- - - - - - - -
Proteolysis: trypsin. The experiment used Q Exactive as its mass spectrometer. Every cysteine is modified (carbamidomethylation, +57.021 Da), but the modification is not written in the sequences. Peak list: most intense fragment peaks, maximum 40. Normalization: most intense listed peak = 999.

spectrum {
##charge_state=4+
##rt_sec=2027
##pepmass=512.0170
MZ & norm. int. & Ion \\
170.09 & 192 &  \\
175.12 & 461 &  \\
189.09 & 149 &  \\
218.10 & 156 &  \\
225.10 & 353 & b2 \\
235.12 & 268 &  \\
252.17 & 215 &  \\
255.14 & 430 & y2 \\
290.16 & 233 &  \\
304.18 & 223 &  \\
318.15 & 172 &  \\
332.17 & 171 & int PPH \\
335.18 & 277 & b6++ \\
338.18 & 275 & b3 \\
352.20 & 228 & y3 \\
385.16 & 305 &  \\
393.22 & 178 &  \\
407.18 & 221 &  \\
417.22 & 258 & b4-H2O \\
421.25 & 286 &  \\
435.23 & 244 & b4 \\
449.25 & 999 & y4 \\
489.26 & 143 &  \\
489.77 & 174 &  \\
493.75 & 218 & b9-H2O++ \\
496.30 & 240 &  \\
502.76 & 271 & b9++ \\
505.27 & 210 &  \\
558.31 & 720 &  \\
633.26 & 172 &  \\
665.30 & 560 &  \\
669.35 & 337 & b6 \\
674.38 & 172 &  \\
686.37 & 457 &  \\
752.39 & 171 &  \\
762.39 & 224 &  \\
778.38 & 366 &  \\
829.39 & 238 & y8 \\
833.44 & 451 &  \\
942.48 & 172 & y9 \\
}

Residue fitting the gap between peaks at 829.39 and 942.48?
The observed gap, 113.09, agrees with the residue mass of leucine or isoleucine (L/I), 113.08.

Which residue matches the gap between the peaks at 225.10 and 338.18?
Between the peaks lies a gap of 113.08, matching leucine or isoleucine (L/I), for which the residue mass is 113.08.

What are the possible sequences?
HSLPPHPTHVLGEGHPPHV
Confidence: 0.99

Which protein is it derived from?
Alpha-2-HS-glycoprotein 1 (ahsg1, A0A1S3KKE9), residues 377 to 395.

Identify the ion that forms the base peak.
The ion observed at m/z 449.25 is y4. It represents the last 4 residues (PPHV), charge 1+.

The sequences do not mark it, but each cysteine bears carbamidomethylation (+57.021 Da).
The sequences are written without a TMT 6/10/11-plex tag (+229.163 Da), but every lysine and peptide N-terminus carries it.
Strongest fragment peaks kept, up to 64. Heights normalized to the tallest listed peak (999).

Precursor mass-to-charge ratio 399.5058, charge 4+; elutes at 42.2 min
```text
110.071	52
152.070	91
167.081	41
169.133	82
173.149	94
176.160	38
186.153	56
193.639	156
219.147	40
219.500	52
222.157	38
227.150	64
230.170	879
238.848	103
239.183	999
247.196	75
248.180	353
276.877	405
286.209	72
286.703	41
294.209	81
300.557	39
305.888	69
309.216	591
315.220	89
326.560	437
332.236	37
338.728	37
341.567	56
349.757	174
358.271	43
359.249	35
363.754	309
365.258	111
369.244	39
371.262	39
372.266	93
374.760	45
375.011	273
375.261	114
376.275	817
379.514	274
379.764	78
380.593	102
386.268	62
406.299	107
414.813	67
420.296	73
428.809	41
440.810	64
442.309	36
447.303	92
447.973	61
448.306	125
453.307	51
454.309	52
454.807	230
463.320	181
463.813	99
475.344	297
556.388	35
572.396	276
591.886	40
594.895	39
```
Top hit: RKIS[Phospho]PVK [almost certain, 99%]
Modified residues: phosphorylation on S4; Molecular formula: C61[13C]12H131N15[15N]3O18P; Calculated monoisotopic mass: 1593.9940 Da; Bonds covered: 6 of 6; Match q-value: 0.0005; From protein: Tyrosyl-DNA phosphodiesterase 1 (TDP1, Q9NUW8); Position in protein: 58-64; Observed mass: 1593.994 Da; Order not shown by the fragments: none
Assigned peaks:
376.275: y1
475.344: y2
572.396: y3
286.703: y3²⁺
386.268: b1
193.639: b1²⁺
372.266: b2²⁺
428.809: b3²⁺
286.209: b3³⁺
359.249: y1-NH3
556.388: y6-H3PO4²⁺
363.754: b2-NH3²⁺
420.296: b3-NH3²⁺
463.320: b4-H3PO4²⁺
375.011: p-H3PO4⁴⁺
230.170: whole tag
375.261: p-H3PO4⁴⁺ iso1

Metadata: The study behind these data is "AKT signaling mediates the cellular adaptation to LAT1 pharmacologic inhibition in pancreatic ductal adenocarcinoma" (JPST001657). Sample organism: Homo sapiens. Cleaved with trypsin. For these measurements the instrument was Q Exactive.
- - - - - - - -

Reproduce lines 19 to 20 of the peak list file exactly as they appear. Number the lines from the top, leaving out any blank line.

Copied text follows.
335.18 & 277 & b6++ \\
338.18 & 275 & b3 \\